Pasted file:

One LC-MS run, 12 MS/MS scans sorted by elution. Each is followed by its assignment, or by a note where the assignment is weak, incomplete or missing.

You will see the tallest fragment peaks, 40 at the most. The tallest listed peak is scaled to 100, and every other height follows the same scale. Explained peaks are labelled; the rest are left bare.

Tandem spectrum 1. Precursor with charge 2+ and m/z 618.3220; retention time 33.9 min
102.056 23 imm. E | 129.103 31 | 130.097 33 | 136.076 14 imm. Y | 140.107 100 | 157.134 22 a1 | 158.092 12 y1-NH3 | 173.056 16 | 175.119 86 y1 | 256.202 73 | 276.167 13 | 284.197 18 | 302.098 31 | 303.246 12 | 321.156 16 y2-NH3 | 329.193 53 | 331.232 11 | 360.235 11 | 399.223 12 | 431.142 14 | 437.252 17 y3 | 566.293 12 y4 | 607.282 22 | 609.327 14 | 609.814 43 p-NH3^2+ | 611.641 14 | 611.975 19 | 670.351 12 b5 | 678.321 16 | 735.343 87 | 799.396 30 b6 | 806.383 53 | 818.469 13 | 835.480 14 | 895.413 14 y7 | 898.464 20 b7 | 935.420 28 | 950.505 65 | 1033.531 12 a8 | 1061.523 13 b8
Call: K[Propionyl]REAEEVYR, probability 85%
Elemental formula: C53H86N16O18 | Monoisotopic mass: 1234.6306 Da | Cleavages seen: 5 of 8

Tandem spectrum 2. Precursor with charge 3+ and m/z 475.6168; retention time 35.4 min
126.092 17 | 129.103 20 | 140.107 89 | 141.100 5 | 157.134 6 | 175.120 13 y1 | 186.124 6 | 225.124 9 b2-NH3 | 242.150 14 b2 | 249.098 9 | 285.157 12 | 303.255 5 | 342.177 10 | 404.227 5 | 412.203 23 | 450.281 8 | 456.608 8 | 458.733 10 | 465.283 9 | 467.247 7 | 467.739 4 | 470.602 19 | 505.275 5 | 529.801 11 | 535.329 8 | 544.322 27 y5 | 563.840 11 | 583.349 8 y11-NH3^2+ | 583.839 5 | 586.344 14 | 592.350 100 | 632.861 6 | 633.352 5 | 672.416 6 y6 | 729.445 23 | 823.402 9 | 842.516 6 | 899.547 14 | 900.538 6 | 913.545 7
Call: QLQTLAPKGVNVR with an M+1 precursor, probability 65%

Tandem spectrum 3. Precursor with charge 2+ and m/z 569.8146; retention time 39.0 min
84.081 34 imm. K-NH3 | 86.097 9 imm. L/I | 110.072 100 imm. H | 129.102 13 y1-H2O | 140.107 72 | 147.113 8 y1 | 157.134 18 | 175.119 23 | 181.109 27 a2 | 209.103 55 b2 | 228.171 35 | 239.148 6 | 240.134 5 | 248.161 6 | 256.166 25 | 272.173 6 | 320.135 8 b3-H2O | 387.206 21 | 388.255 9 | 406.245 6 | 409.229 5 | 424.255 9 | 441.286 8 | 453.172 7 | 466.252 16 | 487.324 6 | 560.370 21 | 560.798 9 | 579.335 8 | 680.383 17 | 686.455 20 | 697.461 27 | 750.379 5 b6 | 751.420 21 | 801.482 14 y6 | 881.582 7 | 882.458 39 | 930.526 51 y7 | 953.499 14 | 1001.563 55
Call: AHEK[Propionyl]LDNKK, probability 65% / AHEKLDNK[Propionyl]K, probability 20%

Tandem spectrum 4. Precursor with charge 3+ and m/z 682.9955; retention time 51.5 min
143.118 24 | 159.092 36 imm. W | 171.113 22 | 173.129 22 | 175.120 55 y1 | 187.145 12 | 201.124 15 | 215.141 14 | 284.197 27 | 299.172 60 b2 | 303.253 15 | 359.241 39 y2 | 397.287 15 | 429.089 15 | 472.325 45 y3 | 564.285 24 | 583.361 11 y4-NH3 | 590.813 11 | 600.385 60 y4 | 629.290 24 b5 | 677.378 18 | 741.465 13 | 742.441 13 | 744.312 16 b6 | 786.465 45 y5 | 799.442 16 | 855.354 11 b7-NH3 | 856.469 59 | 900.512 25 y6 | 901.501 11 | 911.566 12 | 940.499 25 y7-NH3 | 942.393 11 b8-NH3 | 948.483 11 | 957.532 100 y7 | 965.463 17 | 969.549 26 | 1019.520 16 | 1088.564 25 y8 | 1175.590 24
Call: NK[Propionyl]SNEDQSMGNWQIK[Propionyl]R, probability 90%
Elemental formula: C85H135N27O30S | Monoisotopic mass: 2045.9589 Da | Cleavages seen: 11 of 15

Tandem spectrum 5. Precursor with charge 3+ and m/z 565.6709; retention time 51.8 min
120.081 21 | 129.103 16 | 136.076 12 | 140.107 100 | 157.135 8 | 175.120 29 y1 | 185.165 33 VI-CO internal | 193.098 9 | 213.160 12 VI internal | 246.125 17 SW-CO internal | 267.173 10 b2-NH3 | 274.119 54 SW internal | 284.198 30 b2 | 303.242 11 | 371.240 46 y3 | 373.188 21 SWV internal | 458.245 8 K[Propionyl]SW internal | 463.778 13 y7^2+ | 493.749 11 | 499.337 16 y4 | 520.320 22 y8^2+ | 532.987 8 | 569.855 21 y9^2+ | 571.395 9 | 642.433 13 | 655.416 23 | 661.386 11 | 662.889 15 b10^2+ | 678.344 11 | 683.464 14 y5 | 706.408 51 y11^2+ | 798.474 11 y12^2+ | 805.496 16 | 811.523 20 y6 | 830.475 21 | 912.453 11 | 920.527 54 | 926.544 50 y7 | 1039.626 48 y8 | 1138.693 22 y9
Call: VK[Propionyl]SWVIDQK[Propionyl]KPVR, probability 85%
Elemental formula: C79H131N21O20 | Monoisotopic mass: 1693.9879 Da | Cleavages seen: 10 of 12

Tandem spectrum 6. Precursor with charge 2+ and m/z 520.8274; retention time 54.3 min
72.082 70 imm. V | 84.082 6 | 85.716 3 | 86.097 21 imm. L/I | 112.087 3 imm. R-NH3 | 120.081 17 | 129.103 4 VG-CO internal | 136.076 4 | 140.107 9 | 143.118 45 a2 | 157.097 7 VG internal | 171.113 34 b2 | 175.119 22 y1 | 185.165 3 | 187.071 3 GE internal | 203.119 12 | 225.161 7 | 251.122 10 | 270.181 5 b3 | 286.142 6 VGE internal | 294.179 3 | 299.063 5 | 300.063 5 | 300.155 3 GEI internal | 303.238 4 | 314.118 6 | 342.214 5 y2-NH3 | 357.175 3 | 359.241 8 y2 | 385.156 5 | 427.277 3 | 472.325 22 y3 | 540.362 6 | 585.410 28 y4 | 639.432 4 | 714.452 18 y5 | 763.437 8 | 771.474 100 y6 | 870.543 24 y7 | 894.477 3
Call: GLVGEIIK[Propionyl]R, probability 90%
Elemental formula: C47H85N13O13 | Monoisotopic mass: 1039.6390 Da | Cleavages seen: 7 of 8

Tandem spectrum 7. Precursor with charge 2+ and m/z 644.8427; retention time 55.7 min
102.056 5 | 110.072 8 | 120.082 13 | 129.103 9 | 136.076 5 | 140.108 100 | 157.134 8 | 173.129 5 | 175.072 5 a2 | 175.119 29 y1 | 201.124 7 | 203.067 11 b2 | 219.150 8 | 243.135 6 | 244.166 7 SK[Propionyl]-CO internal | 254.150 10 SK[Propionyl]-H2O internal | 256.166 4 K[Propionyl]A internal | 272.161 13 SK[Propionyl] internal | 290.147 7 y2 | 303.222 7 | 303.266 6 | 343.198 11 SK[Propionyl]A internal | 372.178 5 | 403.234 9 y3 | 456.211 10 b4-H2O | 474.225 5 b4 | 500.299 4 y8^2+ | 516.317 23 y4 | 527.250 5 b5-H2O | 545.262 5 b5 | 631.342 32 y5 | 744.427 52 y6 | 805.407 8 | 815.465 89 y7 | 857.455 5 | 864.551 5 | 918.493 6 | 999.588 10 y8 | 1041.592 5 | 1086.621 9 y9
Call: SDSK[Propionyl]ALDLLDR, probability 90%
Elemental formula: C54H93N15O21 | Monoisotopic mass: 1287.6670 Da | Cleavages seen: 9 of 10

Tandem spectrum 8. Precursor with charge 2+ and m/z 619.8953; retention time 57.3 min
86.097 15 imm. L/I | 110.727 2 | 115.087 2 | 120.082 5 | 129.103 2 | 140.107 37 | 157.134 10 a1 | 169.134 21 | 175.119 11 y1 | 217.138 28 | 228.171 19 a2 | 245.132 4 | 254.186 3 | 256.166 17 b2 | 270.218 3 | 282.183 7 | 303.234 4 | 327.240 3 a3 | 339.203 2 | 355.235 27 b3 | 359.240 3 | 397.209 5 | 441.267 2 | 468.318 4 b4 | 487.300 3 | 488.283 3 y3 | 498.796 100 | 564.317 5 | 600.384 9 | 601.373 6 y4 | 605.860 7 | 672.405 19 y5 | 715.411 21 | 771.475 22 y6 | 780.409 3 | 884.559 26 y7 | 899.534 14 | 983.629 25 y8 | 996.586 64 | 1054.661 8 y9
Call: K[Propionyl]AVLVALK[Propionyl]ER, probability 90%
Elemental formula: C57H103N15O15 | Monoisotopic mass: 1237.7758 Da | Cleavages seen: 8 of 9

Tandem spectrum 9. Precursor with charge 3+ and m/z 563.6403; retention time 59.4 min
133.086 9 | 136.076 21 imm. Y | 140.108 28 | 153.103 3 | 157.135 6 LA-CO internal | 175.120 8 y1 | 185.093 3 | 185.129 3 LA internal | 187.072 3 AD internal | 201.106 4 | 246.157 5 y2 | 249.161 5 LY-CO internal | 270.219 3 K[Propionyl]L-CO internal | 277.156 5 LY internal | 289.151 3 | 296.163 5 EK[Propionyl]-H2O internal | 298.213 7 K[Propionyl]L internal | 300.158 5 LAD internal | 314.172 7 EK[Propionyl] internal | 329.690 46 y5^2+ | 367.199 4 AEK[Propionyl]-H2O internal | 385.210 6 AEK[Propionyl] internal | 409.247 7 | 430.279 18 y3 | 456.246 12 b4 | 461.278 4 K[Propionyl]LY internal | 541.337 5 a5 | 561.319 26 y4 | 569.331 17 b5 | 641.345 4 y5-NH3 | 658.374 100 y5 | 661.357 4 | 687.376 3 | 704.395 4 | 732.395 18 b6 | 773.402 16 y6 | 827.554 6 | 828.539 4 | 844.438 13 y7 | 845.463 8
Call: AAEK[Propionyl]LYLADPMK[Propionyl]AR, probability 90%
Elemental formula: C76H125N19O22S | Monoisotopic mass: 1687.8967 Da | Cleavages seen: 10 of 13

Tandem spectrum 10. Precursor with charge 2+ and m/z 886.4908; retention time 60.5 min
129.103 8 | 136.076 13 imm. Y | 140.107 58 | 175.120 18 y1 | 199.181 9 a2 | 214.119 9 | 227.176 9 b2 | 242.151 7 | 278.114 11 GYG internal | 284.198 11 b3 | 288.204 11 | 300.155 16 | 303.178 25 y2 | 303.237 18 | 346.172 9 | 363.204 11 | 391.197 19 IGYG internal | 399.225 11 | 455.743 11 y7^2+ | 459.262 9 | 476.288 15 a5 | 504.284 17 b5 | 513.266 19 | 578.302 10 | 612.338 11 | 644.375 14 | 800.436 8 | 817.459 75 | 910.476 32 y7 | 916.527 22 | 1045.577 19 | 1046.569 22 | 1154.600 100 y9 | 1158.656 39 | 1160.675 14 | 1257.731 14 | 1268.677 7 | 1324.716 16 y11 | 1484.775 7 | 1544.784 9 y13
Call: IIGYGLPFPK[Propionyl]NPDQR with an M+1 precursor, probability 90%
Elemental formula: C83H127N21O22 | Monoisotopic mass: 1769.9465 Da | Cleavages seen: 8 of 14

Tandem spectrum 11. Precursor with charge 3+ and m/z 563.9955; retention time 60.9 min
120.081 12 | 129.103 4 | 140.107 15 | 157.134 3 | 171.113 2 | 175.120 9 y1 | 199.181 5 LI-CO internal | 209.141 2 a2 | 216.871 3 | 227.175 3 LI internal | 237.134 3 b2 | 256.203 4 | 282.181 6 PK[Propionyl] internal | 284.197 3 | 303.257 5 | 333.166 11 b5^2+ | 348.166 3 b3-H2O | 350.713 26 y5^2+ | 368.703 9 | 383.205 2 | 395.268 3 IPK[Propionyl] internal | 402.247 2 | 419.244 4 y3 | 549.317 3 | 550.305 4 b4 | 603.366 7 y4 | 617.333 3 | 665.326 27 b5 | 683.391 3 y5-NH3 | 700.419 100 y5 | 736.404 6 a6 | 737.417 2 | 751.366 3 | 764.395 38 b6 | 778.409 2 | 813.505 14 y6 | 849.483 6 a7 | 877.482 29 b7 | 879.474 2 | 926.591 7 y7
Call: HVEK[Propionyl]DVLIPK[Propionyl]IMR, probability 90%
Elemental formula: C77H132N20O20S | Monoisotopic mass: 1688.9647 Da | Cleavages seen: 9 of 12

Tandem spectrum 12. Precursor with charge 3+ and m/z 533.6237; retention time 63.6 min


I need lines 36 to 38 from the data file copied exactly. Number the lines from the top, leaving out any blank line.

Elemental formula: C76H125N19O22S | Monoisotopic mass: 1687.8967 Da | Cleavages seen: 10 of 13

Tandem spectrum 10. Precursor with charge 2+ and m/z 886.4908; retention time 60.5 min
129.103 8 | 136.076 13 imm. Y | 140.107 58 | 175.120 18 y1 | 199.181 9 a2 | 214.119 9 | 227.176 9 b2 | 242.151 7 | 278.114 11 GYG internal | 284.198 11 b3 | 288.204 11 | 300.155 16 | 303.178 25 y2 | 303.237 18 | 346.172 9 | 363.204 11 | 391.197 19 IGYG internal | 399.225 11 | 455.743 11 y7^2+ | 459.262 9 | 476.288 15 a5 | 504.284 17 b5 | 513.266 19 | 578.302 10 | 612.338 11 | 644.375 14 | 800.436 8 | 817.459 75 | 910.476 32 y7 | 916.527 22 | 1045.577 19 | 1046.569 22 | 1154.600 100 y9 | 1158.656 39 | 1160.675 14 | 1257.731 14 | 1268.677 7 | 1324.716 16 y11 | 1484.775 7 | 1544.784 9 y13